Even though the developer version of Google Glass is all but dead, the opportunities this visionary piece of hardware has offered remain largely untapped. In 2014, having joined Google Glass developers, I set out to explore hardware’s performative potential and taking L2Ork one step closer to that elusive dream of making all the supporting technology wearable and essentially invisible. In an ideal world, I envision L2Ork performance featuring seemingly technology-less humans who through the power of their own choreography are not only capable of producing sound, but also (much akin to acoustic instruments) feeling the same through the use of haptic as well as visual feedback. Despite staggering progress, we are still far from this ideal goal–today’s wearable technology is neither small nor powerful enough for this to be a reality. Yet, Google Glass offers that next step towards shedding laptop screens in favor of near invisible head-mounted display, something that has proven particularly useful considering L2Ork‘s choreography-centric performance practice, where due to body motion and/or posture keeping screen in performer’s sight is often impractical, if not outright impossible.

When it comes to digital instrument parameter monitoring and score following, L2Ork has no standard user interface (UI). After all, every composition calls for a different score, a different approach to score interpretation and ensemble synchronization, and consequently a different set of widgets. As such, my student Spencer Lee and I set out to build an enhanced version of Pd-L2Ork‘s IEMgui-compatible widgets that can be instantiated and modified over a network socket.

L2Ork Glass (also known by its working title Glasstra) is a simple Google Glass application offering a set of widgets for data monitoring with easily reconfigurable UI, all of which is created, modified, and deleted over TCP and/or UDP network sockets using Pure-Data’s FUDI protocol. Widgets are fully customizable and include alpha color channel that allows for more complex layering. As a result, Glasstra is capable of projecting context-aware UI, whose layout and function can be easily altered on-the-fly. The photo above and screenshots below showcase the UI specially written for L2Ork‘s recent work Between that was performed using Google Glass as part of the SEAMUS 2015 national conference. To get me ever so closer to my ideal goal, I conducted the piece using Google Glass and a Wii Nunchuk that was hidden in my right hand and connected to a Wiimote strapped to my forearm, so that the controller was essentially invisible to the audience and yet offered haptic feedback using Wiimote’s rumble pack (I used a similar controller approach in iteration13 and a performance version of FORGETFULNESS). This allowed me to have a full freedom of motion with my arms, while still being able to observe the score and control the ensemble’s networked system.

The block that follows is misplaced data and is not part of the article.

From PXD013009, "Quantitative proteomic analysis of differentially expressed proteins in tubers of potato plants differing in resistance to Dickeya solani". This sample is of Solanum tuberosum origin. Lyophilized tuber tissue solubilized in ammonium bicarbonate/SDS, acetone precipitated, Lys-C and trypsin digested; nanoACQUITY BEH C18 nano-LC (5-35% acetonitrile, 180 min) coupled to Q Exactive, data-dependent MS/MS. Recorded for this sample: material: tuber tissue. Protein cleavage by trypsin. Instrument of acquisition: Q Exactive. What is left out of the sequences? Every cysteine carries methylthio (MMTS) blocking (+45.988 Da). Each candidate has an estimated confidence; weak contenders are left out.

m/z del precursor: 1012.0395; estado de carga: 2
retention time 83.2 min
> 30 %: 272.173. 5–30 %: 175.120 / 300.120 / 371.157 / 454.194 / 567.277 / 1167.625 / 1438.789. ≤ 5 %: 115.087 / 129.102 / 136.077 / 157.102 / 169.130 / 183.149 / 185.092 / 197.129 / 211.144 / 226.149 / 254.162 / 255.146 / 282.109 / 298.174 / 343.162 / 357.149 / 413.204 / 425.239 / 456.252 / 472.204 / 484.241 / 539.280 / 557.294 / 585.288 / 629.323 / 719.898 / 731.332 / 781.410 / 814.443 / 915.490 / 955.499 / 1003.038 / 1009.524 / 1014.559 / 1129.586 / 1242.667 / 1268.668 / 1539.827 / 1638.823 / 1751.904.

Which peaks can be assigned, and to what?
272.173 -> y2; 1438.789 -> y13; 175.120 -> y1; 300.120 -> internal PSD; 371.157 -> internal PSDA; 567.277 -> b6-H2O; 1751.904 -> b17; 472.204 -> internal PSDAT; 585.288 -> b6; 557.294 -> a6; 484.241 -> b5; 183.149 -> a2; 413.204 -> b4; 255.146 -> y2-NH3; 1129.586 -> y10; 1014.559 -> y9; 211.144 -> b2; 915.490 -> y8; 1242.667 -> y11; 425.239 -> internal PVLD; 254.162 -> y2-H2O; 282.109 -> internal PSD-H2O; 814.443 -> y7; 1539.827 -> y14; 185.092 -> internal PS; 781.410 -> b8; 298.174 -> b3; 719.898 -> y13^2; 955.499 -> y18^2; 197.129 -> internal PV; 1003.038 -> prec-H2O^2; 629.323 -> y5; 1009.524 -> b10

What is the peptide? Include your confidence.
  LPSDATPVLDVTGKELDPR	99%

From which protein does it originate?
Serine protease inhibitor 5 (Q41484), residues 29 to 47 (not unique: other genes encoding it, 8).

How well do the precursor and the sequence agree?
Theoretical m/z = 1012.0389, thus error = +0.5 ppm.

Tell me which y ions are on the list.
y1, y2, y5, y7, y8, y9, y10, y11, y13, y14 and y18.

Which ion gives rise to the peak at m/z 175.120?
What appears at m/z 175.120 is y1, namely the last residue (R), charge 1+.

Glasstra timeline example

Glasstra‘s applicability extends well beyond L2Ork and I can imagine it being used in an array of other scenarios where UI layout may need to be altered remotely in real-time to optimize its usefulness within an evolving context. Likewise, I see it as a powerful Google Glass rapid prototyping environment where one can adjust and (re)assess UI’s impact on-the-fly. Playing with the interface has also taught me some interesting lessons as to how to optimize limited screen estate by leveraging widget size, density, and layout, and thereby providing maximum amount of useful information without overwhelming the user, while also leaving room for those time-critical alerts to come through. Hopefully, in the not too so distant future, there will be a more affordable version of Google Glass that will allow for the entire ensemble to supplant static laptop screens in favor of near-inconspicuous head mounted displays.